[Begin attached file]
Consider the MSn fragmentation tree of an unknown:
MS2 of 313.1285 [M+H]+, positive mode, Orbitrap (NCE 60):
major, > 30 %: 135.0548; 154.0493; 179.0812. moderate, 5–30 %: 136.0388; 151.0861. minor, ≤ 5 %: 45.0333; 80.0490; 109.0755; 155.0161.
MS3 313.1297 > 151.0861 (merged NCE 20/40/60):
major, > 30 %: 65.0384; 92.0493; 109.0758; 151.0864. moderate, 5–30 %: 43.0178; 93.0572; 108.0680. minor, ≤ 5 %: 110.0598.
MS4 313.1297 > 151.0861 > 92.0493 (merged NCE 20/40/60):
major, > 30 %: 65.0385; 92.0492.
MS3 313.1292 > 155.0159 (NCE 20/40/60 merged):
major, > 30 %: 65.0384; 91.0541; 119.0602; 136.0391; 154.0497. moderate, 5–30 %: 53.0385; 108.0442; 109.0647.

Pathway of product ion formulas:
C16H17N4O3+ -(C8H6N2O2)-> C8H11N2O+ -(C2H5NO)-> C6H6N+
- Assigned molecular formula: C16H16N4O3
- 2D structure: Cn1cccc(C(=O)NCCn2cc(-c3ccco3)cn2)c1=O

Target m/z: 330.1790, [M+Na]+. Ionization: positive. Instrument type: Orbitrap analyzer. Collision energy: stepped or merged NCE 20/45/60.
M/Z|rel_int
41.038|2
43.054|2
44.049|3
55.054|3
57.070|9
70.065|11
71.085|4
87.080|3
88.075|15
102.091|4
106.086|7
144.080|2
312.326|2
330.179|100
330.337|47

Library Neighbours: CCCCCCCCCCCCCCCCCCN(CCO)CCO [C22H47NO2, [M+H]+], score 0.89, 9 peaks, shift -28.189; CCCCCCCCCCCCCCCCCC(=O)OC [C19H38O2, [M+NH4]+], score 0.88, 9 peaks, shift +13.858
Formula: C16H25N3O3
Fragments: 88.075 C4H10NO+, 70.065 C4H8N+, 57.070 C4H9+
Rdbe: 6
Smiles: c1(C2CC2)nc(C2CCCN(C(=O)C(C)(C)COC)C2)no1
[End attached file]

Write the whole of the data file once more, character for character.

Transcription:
Consider the MSn fragmentation tree of an unknown:
MS2 of 313.1285 [M+H]+, positive mode, Orbitrap (NCE 60):
major, > 30 %: 135.0548; 154.0493; 179.0812. moderate, 5–30 %: 136.0388; 151.0861. minor, ≤ 5 %: 45.0333; 80.0490; 109.0755; 155.0161.
MS3 313.1297 > 151.0861 (merged NCE 20/40/60):
major, > 30 %: 65.0384; 92.0493; 109.0758; 151.0864. moderate, 5–30 %: 43.0178; 93.0572; 108.0680. minor, ≤ 5 %: 110.0598.
MS4 313.1297 > 151.0861 > 92.0493 (merged NCE 20/40/60):
major, > 30 %: 65.0385; 92.0492.
MS3 313.1292 > 155.0159 (NCE 20/40/60 merged):
major, > 30 %: 65.0384; 91.0541; 119.0602; 136.0391; 154.0497. moderate, 5–30 %: 53.0385; 108.0442; 109.0647.

Pathway of product ion formulas:
C16H17N4O3+ -(C8H6N2O2)-> C8H11N2O+ -(C2H5NO)-> C6H6N+
- Assigned molecular formula: C16H16N4O3
- 2D structure: Cn1cccc(C(=O)NCCn2cc(-c3ccco3)cn2)c1=O

Target m/z: 330.1790, [M+Na]+. Ionization: positive. Instrument type: Orbitrap analyzer. Collision energy: stepped or merged NCE 20/45/60.
M/Z|rel_int
41.038|2
43.054|2
44.049|3
55.054|3
57.070|9
70.065|11
71.085|4
87.080|3
88.075|15
102.091|4
106.086|7
144.080|2
312.326|2
330.179|100
330.337|47

Library Neighbours: CCCCCCCCCCCCCCCCCCN(CCO)CCO [C22H47NO2, [M+H]+], score 0.89, 9 peaks, shift -28.189; CCCCCCCCCCCCCCCCCC(=O)OC [C19H38O2, [M+NH4]+], score 0.88, 9 peaks, shift +13.858
Formula: C16H25N3O3
Fragments: 88.075 C4H10NO+, 70.065 C4H8N+, 57.070 C4H9+
Rdbe: 6
Smiles: c1(C2CC2)nc(C2CCCN(C(=O)C(C)(C)COC)C2)no1